Eye infections


Most infections are viral and/or self-limiting and do not require antibiotics.

NHS England (NHSE) has published new prescribing guidance for various common conditions for which over-the-counter (OTC) items should not be routinely prescribed in primary care (quick reference guide). One of these conditions is conjunctivitis.

Treatments of conjunctivitis are cheap to buy and are readily available OTC along with advice from pharmacies. Please click here for further information, exceptions, and a patient leaflet.

Bacterial conjunctivitis is self-limiting and will normally settle in 5-10 days, it is characterised by red eye with mucopurulent, not watery, discharge. Therefore, avoidance of drug treatment is an option if a patient wishes, for example during pregnancy

Public Health England advises that exclusion of single cases from school / nursery is not generally necessary, but may be required if an outbreak occurs.

Chlamydia conjunctivitis in neonates: oral erythromycin 12.5mg/kg every 6 hours. Additional drops are unnecessary.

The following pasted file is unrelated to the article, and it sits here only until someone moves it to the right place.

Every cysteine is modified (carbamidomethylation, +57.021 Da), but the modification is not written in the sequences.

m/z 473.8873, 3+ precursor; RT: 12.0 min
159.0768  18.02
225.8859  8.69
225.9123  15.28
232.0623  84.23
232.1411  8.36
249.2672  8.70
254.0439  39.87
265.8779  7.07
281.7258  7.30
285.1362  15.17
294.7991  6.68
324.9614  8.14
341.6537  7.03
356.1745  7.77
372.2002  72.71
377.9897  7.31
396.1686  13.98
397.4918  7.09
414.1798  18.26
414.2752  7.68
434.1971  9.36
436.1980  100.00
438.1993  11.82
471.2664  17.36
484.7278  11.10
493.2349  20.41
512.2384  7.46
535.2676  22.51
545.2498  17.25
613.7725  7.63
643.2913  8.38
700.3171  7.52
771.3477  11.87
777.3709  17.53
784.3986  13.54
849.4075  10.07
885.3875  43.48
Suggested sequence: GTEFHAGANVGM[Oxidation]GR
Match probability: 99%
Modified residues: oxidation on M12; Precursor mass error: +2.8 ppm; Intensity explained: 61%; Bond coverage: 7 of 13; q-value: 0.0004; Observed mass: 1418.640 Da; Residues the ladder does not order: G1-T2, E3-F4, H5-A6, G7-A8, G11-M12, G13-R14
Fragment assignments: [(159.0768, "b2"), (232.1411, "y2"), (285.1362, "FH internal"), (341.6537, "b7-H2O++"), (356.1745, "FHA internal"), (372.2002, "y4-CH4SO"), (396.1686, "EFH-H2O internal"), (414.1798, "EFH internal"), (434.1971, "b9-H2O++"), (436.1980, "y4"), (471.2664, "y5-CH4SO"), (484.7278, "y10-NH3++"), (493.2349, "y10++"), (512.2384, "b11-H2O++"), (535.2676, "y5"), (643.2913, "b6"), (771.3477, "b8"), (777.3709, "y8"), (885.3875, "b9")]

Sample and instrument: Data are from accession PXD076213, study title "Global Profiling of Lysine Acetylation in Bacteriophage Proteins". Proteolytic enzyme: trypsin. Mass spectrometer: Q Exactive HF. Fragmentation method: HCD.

MHRA Drug Safety Update (December 2020): Erythromycin: update on known risk of infantile hypertrophic pyloric stenosis

Neonates with severe conjunctivitis should be referred urgently to secondary care.

If treatment with chloramphenicol fails take swabs and consider viral cause or incorrect administration. Fusidic acid has a narrow spectrum of activity and should not be used in cases of chloramphenicol failure or for reasons of convenience. Fusidic acid drops may be used in patients with chloramphenicol intolerance.

Chloramphenicol 0.5% eye drops
  • Apply every 2 hours during day for first 48 hours, then four times a day until 48 hours after resolution
  • There are no links established between chloramphenicol eye drops and aplastic anaemia
Chloramphenicol 1% ointment
  • Apply 3-4 times daily until 48 hours after resolution

Corneal abrasion

  • Ointment 1%
  • Treat in primary care if no stromal whitening/abscess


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